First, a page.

Whereas BER04 was adorned with grifﬁn and horned lion, which seemed typical of the Achaemenid Persian art, BER08 showed ﬁnery characteristic from the steppe’s world and Altai.
From this it appeared that horses presumably belonging to the same maternal lineage were not similarly ornamented.
Likewise, some horses presenting decorative elements from the same cultural inﬂuence were found to have different mtDNA haplotypes (eg BER07, BER08, BER09 and BER11 were decorated with ornaments attributed to the Altaic art, although none of them share the same sequence).
Two samples from Yakut horses were also included in our study.
Both gave positive ampliﬁcation results.
The nucleotide sequences obtained differed between each other and with those of the Berel specimens (Table 1).
In order to determine the phylogenetic position of the ancient specimens studied, the ÔScythianÕ and the Yakut DNA sequences were compared with equine control region sequences retrieved from GenBank (see Materials and methods).
Alignment of the overall sequences allowed the deﬁnition of 203 haplotypes, more than half unique.
To optimize and simplify the comparative analysis of horsesÕ Ó 2005 International Society for Animal Genetics, Animal Genetics, 36, 203–209 206 Keyser-Tracqui et al.
Haplotypes, sequences with ambiguities, some of the unique sequences as well as three haplotypes were retrieved from the comparison data.
We ﬁnally conserved 133 haplotypes representing 300 sequences.
This haplotypes analysis revealed that BER10–11–13 perfectly matched 13 sequences present in the computed database: 11 from European or Northern European horses (among them a 1000–2000year-old specimen), one from Eastern Asian horse and one from a Near Eastern horse.
BER02 perfectly matched 12 other sequences present in the database: seven from European horses, one from a Southern American horse, three from Near Eastern horses and ﬁnally one from another Swedish 1000–2000-year old ancient horse.
BER01–03 had the same sequence that three European horses and one Egyptian horse.
BER05–09 shared their sequence with that of a European horse.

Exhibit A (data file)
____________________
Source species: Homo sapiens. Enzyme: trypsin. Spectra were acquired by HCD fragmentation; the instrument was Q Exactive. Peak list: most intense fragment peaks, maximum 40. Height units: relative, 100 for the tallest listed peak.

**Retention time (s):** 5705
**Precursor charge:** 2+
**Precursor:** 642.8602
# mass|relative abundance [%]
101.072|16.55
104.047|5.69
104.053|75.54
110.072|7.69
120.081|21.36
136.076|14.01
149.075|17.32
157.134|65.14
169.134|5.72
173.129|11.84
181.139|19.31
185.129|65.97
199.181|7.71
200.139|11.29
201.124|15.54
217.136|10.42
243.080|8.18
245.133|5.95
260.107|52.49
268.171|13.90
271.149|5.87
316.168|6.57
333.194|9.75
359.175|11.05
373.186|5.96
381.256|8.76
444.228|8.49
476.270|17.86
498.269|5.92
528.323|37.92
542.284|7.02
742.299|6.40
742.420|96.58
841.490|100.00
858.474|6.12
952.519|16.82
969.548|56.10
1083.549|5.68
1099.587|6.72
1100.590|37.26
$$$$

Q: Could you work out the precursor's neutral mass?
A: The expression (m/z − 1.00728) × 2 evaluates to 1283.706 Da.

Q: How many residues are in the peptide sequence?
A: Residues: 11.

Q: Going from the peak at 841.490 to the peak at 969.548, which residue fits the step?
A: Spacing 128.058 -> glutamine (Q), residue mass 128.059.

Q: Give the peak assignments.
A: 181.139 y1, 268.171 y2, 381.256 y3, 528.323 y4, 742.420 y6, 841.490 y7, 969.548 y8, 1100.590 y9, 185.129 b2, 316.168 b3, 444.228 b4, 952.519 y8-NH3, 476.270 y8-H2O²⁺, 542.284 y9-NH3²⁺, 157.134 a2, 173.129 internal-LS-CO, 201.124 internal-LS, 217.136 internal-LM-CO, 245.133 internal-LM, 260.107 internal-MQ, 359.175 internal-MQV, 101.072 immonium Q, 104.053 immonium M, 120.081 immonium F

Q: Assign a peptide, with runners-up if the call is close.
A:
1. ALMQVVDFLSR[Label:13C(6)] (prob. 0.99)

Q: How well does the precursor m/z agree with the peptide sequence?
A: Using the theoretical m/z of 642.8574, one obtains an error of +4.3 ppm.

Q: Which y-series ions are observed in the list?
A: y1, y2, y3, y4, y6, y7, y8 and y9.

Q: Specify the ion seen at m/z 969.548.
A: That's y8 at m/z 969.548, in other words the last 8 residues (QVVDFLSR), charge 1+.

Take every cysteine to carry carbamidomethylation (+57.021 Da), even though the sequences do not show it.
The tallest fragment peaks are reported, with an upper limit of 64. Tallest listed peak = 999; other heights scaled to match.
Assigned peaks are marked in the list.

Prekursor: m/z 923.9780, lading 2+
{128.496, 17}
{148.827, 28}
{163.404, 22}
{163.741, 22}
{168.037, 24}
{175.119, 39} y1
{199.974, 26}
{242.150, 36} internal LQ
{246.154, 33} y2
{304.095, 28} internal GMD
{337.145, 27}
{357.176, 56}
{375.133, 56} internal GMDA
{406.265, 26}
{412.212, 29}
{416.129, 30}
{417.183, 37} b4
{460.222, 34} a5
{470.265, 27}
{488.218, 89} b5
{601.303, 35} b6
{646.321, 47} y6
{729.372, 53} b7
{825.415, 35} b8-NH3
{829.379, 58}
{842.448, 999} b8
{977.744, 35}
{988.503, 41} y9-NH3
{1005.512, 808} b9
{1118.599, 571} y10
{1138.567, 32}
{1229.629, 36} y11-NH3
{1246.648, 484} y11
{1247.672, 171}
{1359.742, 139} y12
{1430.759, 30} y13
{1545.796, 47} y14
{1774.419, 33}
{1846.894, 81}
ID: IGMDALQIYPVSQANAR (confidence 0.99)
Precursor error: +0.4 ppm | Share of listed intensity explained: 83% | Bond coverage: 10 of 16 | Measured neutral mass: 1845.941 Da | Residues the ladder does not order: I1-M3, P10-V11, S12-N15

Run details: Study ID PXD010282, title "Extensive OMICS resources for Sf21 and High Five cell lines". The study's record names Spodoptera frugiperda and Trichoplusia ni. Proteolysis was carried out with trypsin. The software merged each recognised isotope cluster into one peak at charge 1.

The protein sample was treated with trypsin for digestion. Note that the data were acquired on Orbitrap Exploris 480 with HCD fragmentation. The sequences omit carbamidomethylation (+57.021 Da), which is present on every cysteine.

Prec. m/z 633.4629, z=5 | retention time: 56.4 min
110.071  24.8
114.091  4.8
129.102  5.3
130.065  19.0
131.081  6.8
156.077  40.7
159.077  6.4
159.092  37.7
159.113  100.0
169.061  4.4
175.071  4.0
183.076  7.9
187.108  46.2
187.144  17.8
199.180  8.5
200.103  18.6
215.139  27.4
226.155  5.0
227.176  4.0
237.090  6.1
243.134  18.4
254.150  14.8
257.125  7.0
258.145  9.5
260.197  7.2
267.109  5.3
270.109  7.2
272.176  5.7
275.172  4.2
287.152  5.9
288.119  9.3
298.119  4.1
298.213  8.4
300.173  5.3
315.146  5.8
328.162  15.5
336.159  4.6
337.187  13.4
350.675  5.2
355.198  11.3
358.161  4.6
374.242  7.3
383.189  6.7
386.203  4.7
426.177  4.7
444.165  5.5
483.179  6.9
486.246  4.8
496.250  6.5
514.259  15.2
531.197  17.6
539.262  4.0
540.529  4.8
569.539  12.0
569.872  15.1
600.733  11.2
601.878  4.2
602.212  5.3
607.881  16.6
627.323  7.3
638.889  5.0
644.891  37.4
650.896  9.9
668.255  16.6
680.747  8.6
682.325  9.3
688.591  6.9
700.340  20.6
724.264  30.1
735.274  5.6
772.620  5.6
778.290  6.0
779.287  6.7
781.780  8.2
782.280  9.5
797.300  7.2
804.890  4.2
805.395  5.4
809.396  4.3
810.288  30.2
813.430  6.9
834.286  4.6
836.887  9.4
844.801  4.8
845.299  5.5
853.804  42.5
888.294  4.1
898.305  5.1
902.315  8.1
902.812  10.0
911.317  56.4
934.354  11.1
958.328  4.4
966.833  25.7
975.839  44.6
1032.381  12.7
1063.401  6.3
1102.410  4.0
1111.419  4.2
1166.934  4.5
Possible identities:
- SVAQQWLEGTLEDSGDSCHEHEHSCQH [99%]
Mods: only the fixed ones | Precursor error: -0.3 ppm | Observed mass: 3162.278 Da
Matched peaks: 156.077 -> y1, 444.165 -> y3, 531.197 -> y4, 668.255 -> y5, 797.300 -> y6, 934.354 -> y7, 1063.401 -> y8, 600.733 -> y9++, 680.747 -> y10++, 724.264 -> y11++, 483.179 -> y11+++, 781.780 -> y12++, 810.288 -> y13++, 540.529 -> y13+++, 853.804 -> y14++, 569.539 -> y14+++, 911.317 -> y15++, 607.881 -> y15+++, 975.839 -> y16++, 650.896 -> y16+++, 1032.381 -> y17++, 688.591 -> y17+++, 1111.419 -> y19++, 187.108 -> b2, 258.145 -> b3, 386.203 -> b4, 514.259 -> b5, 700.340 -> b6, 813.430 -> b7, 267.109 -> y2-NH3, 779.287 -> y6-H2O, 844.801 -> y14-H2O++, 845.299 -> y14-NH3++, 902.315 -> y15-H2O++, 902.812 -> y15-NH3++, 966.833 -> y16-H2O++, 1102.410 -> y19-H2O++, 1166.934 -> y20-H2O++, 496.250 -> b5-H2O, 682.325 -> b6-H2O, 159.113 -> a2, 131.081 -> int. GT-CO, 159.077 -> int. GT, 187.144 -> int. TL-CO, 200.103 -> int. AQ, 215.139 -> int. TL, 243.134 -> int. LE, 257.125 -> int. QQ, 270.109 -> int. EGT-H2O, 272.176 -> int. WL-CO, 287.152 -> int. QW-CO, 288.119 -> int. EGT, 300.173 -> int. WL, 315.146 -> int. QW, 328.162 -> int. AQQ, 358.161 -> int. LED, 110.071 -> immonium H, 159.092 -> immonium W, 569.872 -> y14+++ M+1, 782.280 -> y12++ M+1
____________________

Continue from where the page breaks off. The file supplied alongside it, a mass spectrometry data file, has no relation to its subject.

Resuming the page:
BER07 shared its sequence with three horses: a European one, an Anatolian one and a Tuva breed.
BER04–08 matched with 14 sequences: 11 from European horses, two from Near Eastern horses, and one from a South American horse.
BER06 had the same sequence that a Korean horse, a European horse and a Tuva breed.
Finally, BER12 is the only Berel sequence that matched none of the sequences retained in the database and which, like the two Yakut sequences, determined a unique haplotype.
Maximum parsimony and neighbour-joining trees were constructed to address the relationships between the ancient specimens studied and the breeds used for comparison.
As both trees produced similar patterns, only the neighbour-joining tree is represented (Fig. 1).
It shows that the 15 ancient ÔAsianÕ horse’s sequences obtained did not form a separate cluster.
Nine of them were distributed into ` et al. (2001).
BER02, ﬁve of the six clades described by Vila BER04 and BER08 samples clustered in haplogroup D with horses from different breeds (Caspian, Lusitano, Haﬂinger, Shetland, Thoroughbred, Tuva, Egyptian, Fulani, Anatolian, Argentinean-Creole, Peruvian Paso, Asturcon, Arabian, Lipizzan, Shire and Chinese Yunnan).
BER07 clustered in haplogroup B with Cheju, Mongolian, Arabian, Thoroughbred, Connemara, Mallorquina, Caspian and Sorraia breeds.
BER10, BER11 and BER13 were grouped in haplogroup C with horses from ÔmodernÕ breeds (Lusitano, Cleveland Bay, Andalusian, Losino, Argentinean-Creole, Peruvian Paso, Shetland, Connemara, Lipizzan and Exmoor) as well as with ancient ones (Akhal-Teke, Swedish horse from the Late Viking Age and Pleistocene specimens).
BER12, although devoid of mutations C–T at positions 15542 and 15635, was considered to belong to haplogroup A (deﬁned by a transition G–A at position 15666) and clustered with a group composed of Cheju, Anatolian, Lipizzan, Lusitano, Peruvian Paso, Garrano and Sorraia breeds.
YAK01 was found in haplogroup F in the subgroup formed by Korean Cheju, Mongolian, Chinese Guanzhong, Egyptian, Arabian and Lipizzan horses.
BER01 and BER03 as well as BER05 and BER09 had sequences that seemed to 15494 15495 15496 15526 15534 15538 15540 15585 15597 15602 15603 15604 15617 15632 15649 15650 15659 15666 15667 15703 15709 15718 15720 15771 15775 15777 15806 15809 15826 15827 Ó 2005 International Society for Animal Genetics, Animal Genetics, 36, 203–209
Read more about Single : 9 of the total DNA sequence analysed were identiﬁed all….: